Left atrial anteroposterior dimension (LAD), LV end-diastolic dimension (LVEDD), interventricular septal wall thickness (IVST), LV posterior wall thickness (LVPWT), LV end-diastolic volume (LVEDV), LV end-systolic volume (LVESV), LV ejection fraction(), LV mass (LVM) and Left Atrial Volume Index (LAVI) were assessed according to the Guideline of the American Society of Echocardiography.14 LAD, LVEDD, IVST and LVPWT were measured in the parasternal long-axis view using M-mode echocardiography. Relative wall thickness (RWT) was calculated with the following formula: 2×LVPWT/LVEDD. LA volume was measured in a biplane calculation from both the apical four and two-chamber views, and LAVI was calculated by LA volume indexed to body surface area (BSA). LVM was calculated by linear dimension technique, and LVM index (LVMI) was the result of LVM indexed to BSA. LVEDV, LVESV and LVEF were assessed using the modified biplane Simpson’s equation in the apical four and two-chamber views.
Mitral inflow was assessed with pulsed-wave Doppler echocardiography from the apical four-chamber view.15 The Doppler beam was aligned parallel to the direction of flow, and a 1–2 mm sample volume was placed between the tips of mitral leaflets during diastole. From the mitral inflow profile, the E-wave (E) and A-wave (A) velocity and E/A ratio were measured.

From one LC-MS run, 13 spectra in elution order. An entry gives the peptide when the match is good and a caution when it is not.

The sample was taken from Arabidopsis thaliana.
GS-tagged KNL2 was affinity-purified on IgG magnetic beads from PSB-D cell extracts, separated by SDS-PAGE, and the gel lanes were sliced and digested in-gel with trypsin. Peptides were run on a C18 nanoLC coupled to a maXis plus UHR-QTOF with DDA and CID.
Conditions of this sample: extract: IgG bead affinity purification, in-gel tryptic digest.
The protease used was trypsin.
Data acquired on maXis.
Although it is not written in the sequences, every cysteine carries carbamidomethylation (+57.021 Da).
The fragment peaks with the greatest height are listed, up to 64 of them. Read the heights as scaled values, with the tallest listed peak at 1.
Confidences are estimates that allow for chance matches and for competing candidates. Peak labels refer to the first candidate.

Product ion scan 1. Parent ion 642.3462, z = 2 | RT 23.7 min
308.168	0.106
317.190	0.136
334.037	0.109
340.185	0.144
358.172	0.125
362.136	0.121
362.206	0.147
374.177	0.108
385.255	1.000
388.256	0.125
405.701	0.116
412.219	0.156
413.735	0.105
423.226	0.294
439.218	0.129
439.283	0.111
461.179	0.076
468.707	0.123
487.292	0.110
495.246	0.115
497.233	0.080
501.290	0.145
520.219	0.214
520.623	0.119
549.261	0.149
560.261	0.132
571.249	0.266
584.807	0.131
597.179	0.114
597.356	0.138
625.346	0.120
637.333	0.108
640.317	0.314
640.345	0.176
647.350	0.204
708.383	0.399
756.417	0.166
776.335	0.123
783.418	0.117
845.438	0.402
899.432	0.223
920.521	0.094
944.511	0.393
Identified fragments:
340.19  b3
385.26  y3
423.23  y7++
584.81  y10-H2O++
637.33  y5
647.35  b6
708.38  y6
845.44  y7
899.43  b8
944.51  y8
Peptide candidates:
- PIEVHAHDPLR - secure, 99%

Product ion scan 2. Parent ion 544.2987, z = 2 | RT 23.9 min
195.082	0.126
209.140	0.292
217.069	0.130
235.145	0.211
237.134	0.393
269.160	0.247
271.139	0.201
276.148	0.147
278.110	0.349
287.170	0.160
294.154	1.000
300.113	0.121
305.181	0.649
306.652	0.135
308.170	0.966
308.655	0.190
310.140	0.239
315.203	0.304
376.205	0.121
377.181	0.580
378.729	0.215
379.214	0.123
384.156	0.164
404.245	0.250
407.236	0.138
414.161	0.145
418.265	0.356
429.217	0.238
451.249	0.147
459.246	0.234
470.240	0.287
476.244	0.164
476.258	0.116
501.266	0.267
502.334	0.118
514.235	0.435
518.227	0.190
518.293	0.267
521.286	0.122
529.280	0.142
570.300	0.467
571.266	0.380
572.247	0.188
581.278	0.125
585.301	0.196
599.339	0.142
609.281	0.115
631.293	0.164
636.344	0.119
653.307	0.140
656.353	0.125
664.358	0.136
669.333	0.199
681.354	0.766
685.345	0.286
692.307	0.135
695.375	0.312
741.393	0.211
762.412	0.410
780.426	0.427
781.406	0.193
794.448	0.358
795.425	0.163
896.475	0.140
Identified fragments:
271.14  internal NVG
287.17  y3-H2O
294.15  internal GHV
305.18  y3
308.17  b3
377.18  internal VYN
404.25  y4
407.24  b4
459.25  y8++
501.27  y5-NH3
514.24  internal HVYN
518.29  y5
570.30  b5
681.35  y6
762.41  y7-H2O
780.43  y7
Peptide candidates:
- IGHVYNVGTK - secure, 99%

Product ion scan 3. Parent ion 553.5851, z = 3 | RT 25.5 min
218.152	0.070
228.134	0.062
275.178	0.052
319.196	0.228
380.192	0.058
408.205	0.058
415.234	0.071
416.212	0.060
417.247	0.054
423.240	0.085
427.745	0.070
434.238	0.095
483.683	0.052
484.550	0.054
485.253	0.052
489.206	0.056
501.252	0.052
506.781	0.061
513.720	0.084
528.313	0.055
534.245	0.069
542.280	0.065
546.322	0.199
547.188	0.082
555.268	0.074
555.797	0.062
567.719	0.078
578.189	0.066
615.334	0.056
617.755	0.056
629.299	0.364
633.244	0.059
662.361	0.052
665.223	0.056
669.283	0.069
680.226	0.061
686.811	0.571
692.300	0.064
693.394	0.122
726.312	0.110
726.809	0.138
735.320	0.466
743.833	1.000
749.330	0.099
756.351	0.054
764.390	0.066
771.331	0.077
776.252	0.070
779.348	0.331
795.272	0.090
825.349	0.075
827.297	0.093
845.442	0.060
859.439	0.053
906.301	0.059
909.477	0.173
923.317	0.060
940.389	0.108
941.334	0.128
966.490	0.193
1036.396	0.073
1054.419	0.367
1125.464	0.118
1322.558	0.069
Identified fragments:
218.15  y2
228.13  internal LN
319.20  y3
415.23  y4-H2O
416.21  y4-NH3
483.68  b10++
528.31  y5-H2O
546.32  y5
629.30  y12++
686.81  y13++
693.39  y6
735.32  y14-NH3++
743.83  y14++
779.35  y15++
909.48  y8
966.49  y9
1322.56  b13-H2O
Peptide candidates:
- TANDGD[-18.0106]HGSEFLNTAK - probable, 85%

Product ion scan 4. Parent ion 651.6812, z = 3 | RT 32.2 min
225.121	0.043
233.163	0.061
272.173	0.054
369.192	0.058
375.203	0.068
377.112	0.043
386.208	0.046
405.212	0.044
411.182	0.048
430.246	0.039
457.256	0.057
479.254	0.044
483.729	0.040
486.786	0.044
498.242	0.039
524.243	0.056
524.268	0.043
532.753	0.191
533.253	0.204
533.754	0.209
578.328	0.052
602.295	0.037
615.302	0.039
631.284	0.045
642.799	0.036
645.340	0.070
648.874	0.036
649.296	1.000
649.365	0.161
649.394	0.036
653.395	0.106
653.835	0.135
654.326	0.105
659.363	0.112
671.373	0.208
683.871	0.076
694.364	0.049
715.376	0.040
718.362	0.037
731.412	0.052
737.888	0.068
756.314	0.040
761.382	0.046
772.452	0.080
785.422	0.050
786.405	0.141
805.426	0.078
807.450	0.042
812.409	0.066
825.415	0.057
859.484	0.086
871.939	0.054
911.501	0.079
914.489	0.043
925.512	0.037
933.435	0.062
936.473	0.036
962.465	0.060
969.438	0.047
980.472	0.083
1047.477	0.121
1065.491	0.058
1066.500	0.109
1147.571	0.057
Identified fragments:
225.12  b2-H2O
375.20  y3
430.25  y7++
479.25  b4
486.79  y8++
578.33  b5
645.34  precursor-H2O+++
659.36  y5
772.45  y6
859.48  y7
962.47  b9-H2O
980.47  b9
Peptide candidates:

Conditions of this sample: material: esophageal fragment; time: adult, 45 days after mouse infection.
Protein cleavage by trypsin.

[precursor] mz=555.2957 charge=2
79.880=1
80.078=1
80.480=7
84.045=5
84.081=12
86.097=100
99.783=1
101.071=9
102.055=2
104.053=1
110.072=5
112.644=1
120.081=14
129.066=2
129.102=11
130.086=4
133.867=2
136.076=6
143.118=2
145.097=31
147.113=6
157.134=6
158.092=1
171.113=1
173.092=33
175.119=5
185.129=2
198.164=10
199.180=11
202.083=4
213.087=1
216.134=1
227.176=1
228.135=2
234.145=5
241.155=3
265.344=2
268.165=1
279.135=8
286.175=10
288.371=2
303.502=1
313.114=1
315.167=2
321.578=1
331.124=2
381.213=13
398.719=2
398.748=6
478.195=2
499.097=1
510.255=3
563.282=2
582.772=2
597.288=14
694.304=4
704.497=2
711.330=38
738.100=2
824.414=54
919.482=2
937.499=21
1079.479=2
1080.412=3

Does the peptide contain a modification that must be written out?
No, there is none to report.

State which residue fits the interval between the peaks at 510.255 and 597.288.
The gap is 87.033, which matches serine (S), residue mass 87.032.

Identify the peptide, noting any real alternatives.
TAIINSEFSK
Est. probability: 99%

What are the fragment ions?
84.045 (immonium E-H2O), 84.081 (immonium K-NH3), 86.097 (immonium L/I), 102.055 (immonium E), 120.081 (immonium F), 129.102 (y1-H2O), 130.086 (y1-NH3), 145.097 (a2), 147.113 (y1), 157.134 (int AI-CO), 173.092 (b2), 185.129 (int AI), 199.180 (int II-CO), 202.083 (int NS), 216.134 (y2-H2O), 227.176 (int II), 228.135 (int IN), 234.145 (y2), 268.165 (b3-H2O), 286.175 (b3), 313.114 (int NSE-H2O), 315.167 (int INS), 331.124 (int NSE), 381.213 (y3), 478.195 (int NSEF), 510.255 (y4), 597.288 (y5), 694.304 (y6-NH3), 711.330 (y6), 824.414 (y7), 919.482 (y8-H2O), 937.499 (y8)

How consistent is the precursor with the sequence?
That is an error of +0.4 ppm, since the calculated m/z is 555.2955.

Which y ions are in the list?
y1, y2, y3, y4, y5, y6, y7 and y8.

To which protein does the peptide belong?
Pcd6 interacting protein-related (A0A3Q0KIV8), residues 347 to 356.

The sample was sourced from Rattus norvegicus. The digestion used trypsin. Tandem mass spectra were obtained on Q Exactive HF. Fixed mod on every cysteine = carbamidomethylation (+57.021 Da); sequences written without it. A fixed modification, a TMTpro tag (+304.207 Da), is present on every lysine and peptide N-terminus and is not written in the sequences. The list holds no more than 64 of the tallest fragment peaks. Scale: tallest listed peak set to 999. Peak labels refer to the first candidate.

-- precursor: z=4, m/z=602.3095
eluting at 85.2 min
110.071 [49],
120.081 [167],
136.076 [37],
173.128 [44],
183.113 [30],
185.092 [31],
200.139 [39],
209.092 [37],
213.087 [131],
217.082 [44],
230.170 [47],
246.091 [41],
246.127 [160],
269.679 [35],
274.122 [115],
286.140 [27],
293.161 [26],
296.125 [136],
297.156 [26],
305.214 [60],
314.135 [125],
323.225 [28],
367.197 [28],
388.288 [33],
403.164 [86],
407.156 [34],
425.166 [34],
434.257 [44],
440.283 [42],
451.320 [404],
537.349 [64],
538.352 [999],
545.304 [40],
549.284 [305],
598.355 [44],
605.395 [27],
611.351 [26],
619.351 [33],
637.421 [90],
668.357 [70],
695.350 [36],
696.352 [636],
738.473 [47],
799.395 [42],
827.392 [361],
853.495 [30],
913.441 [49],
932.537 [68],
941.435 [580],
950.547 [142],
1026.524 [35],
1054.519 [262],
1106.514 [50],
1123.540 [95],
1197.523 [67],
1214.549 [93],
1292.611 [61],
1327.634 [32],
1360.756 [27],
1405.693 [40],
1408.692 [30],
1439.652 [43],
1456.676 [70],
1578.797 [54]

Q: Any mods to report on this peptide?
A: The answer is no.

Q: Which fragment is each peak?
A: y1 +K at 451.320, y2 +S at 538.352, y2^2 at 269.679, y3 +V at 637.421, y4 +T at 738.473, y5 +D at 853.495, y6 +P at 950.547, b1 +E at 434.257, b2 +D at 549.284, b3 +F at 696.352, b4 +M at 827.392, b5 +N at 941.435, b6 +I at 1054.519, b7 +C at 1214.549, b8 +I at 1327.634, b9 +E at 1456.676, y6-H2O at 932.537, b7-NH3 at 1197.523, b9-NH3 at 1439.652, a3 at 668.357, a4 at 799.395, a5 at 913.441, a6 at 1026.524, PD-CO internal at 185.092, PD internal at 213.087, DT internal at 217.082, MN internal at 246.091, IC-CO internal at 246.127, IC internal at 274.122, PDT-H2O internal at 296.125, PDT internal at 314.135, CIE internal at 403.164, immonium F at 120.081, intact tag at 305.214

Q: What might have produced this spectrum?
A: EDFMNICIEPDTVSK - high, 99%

Tissue Doppler imaging (TDI) was performed at the apical four-chamber view for the long-axis motion of the heart.15 16 Two-dimensional echocardiography with colour TDI was performed. The imaging angle was adjusted to ensure a parallel alignment of the sampling window with the myocardial segment of interest. Gain settings, filters, pulse repetitive frequency, sector size and depth were adjusted to optimise colour saturation. The frame rate was adjusted to greater than 100. Pulse Doppler sample volume was placed at the septal and lateral MV annulus to get the systolic velocity (s′-S and s′-L) and the early diastolic velocity (e′-S and e′-L), s′ was the mean value of s′-S and s′-L, e′ was the mean value of e′-S and e′-L and the ratio of E/e′ was calculated by the following formula: E/e′=(E/e′–S+E/e′–L)/2. At least three consecutive beats were stored, and the images were digitised and analysed offline by EchoPac software (EchoPac 6.3.6; Vingmed-General Electric) and the average value was taken.